Magazine article Judaism: A Quarterly Journal of Jewish Life and Thought

Dan Pagis and the Poetry of Displacement

Magazine article Judaism: A Quarterly Journal of Jewish Life and Thought

Dan Pagis and the Poetry of Displacement

Article excerpt

It is a curious fact that the three leading Hebrew poets of the generation that began to publish shortly after the founding of the State of Israel were all born in German-speaking Europe-Dan Pagis in Bukovina, Yehuda Amichai in Bavaria, and Nathan Zach in Berlin. Of the three, Pagis's cultural displacement was the most drastic. Zach and Amichai both were brought to Palestine with their families in the mid-1930s, Zach at the age of five and Amichai at the age of twelve. Pagis did not reach Palestine until 1946, after having spent the first part of his adolescence in a Nazi concentration camp. The product of a Germanized Jewish home in what was once an eastern province of the Austro-Hungarian Empire, he probably never would have known Hebrew, never have had any serious connection with Israel or the Jewish cultural heritage, had he not been expelled from Europe by this ghastly spasm of historical violence and cast, for lack of any other haven, into the Middle East.

In the astonishing space of three or four years, he was publishing poetry in his newly learned language. This rapid determination to become a poet in Hebrew, I venture to guess, was not only a young person's willed act of adaptation but also the manifestation of a psychological need to seek expression in a medium that was itself a radical displacement of his native language. Displacement would remain a governing concept in Pagis's poetry, from the repeated and often flaunted effects of defamiliarization in his imagery, to his eerie refractions of the cataclysm that swept away European Jewry, to the global perspectives of his remarkable "evolutionary" and science-fiction poems, where time is accelerated, distorted, even reversed, and earthly existence is seen characteristically from an immense telescopic distance.

In stressing the role of Hebrew as the poet's linguistic medium of displacement, I do not mean to suggest that Pagis is estranged in any way from the language in which he writes. In fact, the revolution in Hebrew verse that he, Amichai, and Zach helped bring about was above all the perfection of a natural-sounding colloquial norm for Hebrew poetry. Perhaps it may have been easier for them to do this because as children suddenly called upon - by the inexorable pressure of their peer groups first of all - to possess a completely new linguistic competence, their primary associations were with the spoken language. Of the three, Pagis and Amichai make the most frequent efforts to incorporate elements of classical Hebrew in their predominantly colloquial diction, but in opposite ways - Amichai quite often imbedding allusive and ironically pointed bits of traditional texts in his own language, Pagis more unobtrusively modulating into locutions that recall in the Hebrew a higher literary decorum or, occasionally and somewhat distantly, a specific biblical or rabbinic text. As a poet, Pagis generally prefers contemporary vehicles and a contemporary sound, but it is also worth keeping in mind that the sixteen-year-old immigrant ignorant of Hebrew so thoroughly assimilated the rich classical tradition of the language that in his scholarly work he became the foremost living authority on the poetics of Hebrew literature in the High Middle Ages and the Renaissance.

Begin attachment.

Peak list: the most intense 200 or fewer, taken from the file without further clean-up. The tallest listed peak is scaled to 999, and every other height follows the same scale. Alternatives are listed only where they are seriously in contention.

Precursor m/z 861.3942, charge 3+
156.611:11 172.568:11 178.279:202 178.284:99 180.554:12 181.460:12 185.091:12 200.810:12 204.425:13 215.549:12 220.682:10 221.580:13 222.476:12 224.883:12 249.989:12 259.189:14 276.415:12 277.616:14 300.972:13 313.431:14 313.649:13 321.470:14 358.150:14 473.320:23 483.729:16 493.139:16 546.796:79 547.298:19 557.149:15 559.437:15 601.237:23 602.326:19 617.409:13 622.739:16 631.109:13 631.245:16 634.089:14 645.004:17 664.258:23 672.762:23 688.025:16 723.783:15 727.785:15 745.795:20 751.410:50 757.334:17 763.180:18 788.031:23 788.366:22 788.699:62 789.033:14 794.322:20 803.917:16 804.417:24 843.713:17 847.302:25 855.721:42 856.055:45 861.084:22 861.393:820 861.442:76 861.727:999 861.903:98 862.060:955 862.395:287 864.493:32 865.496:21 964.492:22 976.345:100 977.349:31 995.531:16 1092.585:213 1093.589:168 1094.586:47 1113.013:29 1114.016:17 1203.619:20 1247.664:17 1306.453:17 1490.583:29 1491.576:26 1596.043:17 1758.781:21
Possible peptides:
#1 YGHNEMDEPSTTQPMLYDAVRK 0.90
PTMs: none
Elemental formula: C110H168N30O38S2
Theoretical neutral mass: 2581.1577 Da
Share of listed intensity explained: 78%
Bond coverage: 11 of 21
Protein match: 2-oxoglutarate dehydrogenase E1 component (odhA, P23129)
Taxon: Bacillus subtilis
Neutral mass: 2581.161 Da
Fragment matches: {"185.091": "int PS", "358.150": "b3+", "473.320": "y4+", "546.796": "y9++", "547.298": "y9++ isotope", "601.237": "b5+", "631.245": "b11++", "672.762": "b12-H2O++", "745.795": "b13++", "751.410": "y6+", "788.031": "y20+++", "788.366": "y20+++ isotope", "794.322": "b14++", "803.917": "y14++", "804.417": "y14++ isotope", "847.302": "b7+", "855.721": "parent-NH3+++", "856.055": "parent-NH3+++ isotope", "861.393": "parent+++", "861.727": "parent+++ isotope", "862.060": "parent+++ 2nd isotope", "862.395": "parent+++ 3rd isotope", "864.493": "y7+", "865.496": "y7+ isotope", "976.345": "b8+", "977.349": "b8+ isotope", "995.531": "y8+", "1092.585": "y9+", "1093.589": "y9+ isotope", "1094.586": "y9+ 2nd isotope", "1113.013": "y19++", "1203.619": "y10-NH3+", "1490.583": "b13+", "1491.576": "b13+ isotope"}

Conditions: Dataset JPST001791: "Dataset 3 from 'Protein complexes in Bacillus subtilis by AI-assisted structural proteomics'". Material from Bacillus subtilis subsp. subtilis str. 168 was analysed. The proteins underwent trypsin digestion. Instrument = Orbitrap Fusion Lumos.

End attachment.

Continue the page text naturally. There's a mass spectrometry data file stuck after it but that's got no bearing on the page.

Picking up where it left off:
The experience of displacement that I have proposed as a key to Pagis's poetry is felt most pervasively in the brilliant obliquity of the stances he typically assumes. Again, the contrast with Amichai, who is so often confessional, autobiographical, vividly personal, is striking. There is a submerged freight of horror in a good deal of Pagis's work, but precisely because the historical occasion for it is so enormous, the way he finds to give it compelling expression without the shrillness of hysteria or the bathos of pseudoprophetic pronouncement is to cultivate a variety of distanced, ventriloquistic voices that become authentic surrogates for his own voice. When he writes a poem called "Autobiography," it is the autobiography of an archetype, Abel, the first victim; Abel is also, among many other avatars, Dan Pagis, 1939-45:

you can die once, twice, even seven times, but you can't die a thousand times. …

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